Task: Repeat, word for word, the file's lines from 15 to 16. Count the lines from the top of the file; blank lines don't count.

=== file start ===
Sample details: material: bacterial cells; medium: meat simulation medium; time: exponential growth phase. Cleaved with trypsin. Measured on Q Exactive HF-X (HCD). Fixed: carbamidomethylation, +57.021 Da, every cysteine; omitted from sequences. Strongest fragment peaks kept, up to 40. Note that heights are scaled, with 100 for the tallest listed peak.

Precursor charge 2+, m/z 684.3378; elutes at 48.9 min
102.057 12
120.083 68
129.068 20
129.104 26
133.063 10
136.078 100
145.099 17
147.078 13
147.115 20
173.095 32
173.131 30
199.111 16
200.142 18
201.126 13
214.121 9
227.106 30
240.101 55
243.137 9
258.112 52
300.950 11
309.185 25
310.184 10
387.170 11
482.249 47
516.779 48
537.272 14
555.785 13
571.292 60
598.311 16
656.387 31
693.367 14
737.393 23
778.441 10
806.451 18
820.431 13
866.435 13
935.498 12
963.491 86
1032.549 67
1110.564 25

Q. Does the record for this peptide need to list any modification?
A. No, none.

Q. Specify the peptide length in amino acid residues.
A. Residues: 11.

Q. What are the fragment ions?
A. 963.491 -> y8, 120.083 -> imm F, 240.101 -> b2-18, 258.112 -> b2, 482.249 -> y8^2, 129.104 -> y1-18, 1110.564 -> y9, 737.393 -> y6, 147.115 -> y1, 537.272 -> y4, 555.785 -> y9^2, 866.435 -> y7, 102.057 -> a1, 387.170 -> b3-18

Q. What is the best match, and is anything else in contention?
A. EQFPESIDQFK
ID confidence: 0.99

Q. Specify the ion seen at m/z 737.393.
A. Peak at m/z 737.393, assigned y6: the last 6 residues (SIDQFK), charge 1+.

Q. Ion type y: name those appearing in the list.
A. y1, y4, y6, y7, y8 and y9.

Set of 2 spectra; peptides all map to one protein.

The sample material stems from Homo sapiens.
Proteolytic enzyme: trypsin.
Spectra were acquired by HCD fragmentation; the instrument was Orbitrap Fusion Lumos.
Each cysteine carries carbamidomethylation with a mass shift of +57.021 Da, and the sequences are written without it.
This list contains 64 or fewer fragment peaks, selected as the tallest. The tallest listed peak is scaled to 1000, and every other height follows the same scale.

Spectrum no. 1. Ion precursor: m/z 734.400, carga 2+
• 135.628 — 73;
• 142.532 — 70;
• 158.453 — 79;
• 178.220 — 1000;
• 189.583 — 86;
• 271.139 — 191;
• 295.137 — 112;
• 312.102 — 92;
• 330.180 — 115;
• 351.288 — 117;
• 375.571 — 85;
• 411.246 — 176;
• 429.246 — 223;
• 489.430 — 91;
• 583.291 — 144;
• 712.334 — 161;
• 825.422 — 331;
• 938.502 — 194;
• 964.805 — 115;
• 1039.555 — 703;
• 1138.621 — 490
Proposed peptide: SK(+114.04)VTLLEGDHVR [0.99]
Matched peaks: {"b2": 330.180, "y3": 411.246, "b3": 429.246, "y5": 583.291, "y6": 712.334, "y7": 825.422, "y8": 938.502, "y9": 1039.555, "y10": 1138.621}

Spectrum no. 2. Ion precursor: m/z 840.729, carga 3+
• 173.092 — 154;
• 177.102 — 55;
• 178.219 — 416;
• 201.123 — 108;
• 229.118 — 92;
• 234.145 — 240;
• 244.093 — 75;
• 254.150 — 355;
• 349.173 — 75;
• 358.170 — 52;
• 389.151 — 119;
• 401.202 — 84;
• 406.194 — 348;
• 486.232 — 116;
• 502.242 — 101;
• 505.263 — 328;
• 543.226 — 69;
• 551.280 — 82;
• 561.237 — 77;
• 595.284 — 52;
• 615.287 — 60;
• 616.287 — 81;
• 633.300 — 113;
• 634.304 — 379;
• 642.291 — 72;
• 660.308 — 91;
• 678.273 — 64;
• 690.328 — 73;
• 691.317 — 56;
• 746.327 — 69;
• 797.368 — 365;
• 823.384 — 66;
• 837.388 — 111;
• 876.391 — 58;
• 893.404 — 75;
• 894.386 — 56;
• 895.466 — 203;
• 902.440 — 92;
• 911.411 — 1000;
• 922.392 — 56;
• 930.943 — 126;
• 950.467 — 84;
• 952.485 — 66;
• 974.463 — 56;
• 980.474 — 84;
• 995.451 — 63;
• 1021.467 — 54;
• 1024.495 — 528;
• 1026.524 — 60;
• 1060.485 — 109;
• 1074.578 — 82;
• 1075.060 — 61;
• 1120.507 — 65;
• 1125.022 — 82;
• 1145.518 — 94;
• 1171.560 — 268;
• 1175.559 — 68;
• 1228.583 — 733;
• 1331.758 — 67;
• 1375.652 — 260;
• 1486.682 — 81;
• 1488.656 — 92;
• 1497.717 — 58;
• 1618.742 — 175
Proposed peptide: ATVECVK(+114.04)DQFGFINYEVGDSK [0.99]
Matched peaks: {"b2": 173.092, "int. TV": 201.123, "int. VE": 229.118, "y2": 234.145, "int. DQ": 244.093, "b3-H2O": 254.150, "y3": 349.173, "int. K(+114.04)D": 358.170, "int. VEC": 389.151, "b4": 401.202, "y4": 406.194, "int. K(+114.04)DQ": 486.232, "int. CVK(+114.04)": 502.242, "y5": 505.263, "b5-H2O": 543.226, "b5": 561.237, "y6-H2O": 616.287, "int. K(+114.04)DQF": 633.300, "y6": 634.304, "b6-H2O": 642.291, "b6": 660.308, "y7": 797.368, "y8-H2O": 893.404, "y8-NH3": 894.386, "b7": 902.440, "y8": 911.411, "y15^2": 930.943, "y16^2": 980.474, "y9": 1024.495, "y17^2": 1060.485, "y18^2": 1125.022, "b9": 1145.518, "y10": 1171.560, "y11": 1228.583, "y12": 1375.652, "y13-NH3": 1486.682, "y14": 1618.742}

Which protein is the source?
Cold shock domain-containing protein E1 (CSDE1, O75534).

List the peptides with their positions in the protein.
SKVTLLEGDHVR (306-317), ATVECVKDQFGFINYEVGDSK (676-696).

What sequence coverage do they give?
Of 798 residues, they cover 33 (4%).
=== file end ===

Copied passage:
200.142 18
201.126 13